accidentally finds out. He is gay.
In a society where such an admission would be the ultimate in
humiliation, Frank has tried to live the “proper” life of husband and family
man…and has failed.
(or probably more accurately, hoping) it’s something that can be cured, he
begins to seek psychiatric help. Cathy,
in her trauma, is alone…it’s not something she can share with even her
she can share a bit with is the new gardener, Raymond (Haysbert).
Taking over jobs for his deceased father, Raymond is a remarkable
man…college educated, cultured, well spoken, and a widower raising a young
daughter on his own. He also
happens to be black.
few conversations here and there, at first around the home but eventually in
public, leads to gossip and troubles for both.
Their relationship is entirely innocent, at least in deed.
But the more time they spend together, the more it becomes clear to them
(and us) that what they’re beginning to feel goes much deeper.
a sad twist, it is Cathy who becomes the object of scorn, even at one point by
her husband, though for their time period, Frank is actually harboring the more
destructive secret. For all three,
it is a powerfully sad scenario in an era where there can be no happy endings
film invites you to love these characters, especially Cathy and Raymond, and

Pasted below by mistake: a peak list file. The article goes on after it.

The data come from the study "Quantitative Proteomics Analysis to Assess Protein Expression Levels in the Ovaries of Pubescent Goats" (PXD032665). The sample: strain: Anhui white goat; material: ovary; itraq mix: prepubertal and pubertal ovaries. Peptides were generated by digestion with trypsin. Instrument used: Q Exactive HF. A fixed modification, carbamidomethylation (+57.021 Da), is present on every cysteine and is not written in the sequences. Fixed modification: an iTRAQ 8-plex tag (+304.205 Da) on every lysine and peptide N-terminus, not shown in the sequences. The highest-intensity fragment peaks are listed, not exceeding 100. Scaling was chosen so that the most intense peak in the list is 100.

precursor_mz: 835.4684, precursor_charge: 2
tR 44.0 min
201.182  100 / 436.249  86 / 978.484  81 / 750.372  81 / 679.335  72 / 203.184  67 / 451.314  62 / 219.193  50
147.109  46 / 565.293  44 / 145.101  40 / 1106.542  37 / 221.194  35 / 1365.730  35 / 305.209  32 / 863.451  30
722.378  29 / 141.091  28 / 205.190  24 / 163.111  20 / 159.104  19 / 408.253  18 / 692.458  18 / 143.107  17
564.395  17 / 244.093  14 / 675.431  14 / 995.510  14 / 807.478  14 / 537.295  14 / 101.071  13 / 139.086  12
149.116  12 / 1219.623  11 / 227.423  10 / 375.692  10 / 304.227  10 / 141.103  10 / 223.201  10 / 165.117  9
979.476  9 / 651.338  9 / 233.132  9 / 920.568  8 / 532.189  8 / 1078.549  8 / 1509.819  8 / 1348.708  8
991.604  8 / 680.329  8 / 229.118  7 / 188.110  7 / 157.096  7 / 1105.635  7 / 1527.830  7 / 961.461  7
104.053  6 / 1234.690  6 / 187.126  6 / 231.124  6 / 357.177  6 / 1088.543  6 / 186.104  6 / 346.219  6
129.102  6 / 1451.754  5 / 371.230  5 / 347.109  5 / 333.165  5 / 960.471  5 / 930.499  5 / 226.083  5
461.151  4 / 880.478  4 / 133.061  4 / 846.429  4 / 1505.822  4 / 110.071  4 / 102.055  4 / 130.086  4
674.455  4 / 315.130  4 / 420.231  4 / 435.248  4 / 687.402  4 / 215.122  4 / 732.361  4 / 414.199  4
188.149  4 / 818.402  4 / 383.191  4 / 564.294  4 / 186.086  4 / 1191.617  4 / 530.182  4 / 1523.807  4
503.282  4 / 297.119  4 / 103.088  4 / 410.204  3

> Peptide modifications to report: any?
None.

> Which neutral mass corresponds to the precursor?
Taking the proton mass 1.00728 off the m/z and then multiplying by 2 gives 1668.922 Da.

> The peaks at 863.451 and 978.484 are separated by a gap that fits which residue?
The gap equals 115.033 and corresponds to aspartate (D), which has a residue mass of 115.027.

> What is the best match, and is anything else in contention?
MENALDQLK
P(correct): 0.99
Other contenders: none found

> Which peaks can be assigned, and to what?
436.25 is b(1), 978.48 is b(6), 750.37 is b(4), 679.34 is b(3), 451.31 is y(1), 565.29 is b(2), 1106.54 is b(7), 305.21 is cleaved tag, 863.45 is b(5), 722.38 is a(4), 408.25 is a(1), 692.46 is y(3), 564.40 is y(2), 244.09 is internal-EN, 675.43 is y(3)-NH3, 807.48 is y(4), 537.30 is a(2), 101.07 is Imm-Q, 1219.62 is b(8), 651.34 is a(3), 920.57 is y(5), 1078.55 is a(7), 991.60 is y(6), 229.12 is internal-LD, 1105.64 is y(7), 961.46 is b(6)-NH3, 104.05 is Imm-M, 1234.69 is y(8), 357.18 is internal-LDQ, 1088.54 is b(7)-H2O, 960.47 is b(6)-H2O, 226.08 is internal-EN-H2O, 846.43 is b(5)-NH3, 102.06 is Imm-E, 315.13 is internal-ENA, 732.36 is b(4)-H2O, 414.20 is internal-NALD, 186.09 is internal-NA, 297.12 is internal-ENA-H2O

rewards you with a tremendous return on your emotional investment.
Todd Haynes walks a careful line by deliberately invoking melodrama
wrought from another time and place, but having the gumption to take it and his
characters seriously. We never feel the urge to snicker because these people are
facing problems with a society that is so different from our own.
Haynes reminds us that there was more than a cold shoulder or a whispered
word to be feared.
is an amazing cast in top form. Much
has been made about Julianne Moore’s stellar and Oscar nominated work in this
picture, so may I just add that she’s breathtaking from start to finish, and
earns every emotional moment for Cathy. But
I’d be remiss in not praising her male leads.
I’ve watched Dennis Quaid for many years now, and I can say without
reservation that this is his finest work as an actor, bringing the tormented and